Steyn relates America’s fate closely to Britain’s. He quotes a line by Thomas Jefferson from the Declaration of Independence that never made it into the final text, one in which Jefferson’s parting words to his British cousins across the water were: ‘We might have been a free and great people together.’
And Steyn sees Britain’s subsequent cession of power to the United States as just a moment of transition in 200 years of benevolent Anglophone world hegemony. Such is his admiration for Britain’s past that he regards even the British empire, now a favourite target of British ‘anti-fascists’, as an unqualified force for good. ‘Insofar as the world functions at all, one can easily make the case that it’s due largely to the British inheritance,’ he writes.
But then, as he sees it, Britain suffered a moral collapse of a kind that now threatens America:
There was no rational basis for modern Britain’s conclusion that it had no future other than as an outlying province of a centralised Euro nanny state dominated by nations whose political, legal and cultural traditions are entirely alien to its own. The embrace of such a fate is a psychological condition, not an economic one.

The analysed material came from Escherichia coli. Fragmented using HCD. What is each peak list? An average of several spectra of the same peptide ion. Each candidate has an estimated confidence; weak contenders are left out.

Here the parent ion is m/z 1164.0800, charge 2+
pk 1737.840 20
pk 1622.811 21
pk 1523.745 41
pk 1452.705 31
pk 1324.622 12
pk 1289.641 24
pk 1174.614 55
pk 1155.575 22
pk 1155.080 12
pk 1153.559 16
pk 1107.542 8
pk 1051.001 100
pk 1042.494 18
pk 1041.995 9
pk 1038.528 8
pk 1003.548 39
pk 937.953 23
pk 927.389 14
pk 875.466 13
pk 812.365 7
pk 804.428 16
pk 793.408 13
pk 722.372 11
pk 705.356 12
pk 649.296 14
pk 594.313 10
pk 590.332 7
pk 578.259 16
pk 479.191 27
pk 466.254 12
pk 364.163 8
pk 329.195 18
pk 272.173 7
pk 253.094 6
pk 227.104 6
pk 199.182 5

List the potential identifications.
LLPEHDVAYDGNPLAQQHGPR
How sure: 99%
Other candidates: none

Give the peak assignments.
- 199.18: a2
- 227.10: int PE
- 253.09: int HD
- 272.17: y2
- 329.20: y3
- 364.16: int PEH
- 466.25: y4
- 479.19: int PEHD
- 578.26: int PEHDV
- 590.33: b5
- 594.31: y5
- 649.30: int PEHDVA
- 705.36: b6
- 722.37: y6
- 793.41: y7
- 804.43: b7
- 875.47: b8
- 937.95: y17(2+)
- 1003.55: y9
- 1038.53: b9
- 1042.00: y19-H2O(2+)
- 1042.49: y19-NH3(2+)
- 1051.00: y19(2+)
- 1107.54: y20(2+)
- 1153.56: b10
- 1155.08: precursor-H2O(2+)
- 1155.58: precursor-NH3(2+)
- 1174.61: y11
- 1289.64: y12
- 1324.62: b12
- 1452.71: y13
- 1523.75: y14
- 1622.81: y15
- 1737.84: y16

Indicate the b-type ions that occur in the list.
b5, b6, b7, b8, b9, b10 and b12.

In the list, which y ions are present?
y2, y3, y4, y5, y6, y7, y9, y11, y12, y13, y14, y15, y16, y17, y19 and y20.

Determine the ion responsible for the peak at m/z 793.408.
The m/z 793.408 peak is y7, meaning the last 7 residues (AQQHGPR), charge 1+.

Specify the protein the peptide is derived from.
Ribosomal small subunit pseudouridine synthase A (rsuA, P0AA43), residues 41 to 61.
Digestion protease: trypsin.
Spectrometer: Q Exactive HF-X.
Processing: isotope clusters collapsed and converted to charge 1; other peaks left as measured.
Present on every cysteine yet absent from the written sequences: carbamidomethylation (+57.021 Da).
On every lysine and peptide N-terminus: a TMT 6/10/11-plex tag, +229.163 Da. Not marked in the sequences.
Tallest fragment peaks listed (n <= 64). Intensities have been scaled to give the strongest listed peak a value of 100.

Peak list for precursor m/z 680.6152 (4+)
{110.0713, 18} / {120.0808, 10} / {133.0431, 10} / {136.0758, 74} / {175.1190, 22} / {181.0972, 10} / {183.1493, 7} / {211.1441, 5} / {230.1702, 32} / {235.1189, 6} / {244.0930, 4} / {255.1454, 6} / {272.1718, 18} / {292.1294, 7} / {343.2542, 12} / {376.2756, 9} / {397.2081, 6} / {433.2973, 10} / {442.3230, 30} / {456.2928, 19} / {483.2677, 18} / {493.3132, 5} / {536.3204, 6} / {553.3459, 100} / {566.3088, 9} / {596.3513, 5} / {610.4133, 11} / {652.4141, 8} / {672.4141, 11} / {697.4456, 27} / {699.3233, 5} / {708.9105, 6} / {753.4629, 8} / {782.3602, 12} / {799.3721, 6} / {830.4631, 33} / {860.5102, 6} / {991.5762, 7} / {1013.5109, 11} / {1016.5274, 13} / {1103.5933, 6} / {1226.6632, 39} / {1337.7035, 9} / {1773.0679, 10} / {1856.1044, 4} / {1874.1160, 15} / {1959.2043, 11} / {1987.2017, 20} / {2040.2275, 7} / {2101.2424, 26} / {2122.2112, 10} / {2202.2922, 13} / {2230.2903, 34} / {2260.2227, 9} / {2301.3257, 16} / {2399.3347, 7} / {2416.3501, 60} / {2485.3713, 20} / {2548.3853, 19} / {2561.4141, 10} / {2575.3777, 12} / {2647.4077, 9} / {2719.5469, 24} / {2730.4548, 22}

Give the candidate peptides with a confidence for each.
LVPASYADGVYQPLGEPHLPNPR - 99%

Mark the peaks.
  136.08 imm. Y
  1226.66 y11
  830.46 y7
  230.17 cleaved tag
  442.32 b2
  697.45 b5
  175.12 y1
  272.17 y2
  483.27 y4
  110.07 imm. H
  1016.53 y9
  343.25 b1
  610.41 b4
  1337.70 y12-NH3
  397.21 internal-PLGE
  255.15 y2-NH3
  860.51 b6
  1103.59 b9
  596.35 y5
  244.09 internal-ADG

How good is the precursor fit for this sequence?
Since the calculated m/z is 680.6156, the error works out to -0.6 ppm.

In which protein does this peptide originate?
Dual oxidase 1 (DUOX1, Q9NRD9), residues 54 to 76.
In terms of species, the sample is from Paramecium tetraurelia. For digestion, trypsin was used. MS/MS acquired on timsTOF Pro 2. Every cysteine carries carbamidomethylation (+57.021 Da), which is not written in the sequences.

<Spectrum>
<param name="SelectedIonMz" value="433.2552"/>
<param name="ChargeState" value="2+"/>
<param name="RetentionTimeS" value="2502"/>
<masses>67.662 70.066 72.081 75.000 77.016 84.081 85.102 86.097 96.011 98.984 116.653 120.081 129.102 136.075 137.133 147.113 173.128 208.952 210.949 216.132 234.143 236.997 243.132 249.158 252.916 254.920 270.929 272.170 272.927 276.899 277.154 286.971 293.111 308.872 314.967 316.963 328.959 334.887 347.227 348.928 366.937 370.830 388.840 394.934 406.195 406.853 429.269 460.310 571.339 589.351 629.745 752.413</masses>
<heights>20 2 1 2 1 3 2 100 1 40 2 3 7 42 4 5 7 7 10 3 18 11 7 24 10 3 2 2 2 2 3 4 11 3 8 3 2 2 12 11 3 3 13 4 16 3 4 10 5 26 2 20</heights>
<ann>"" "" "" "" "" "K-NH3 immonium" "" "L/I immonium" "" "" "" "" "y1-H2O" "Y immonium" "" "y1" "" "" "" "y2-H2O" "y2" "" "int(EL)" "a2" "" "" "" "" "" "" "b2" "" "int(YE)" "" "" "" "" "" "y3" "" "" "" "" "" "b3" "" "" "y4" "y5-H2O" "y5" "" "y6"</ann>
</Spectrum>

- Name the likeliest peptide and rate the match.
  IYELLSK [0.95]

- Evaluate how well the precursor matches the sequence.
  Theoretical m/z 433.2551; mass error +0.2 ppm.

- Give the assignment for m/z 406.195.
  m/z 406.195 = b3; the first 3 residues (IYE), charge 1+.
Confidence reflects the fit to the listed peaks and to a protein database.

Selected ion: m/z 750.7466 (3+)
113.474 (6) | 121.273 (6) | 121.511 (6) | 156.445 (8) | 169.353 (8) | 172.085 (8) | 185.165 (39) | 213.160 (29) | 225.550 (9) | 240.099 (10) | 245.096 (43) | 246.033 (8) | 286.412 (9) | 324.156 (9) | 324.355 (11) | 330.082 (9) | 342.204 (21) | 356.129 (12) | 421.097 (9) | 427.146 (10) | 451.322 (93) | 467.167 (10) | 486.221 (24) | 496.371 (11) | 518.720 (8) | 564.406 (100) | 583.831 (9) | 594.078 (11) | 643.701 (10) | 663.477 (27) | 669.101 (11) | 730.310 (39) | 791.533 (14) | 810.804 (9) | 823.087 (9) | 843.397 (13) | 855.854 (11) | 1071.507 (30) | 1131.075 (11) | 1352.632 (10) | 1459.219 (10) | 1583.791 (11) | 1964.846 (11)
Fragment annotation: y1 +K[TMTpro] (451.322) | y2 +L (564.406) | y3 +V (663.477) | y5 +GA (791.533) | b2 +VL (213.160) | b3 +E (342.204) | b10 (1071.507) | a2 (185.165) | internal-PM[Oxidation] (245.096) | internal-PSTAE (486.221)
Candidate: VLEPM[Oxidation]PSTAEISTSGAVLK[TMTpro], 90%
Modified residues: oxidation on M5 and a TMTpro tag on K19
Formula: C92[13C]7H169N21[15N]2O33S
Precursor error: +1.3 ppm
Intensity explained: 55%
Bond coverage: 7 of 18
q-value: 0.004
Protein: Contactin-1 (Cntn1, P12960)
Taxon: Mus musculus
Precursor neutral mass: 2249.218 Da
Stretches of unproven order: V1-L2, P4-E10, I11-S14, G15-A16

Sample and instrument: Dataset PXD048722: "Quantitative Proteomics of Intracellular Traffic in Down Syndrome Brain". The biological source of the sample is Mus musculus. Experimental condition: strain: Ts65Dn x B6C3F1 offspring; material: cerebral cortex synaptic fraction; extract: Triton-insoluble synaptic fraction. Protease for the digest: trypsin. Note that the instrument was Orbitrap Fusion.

Half the Tory party would agree with that, but Britain’s psychological condition had a much worse effect than its membership of the European Union, one that Steyn now sees being repeated in America. This was the abandonment of independence, self-reliance and individual freedom for a resentful subservience to a bossy and intrusive government. The British have become
a people mired in dependence turning into snarling Calibans as the national security state devotes ever more of its resources to monitoring its own citizenry.
Britain is home, he says, to a third of all the world’s CCTVs.
Americans’ loss of spirit and sense of national identity (‘We are obsessed with identity, but any identity other than “American” — female, gay, African-American, Muslim-American, Undocumented-American’) have sapped the country’s energy and ambition, he says. America’s spectacular advances in fields such as medicine and space exploration have ground to a halt.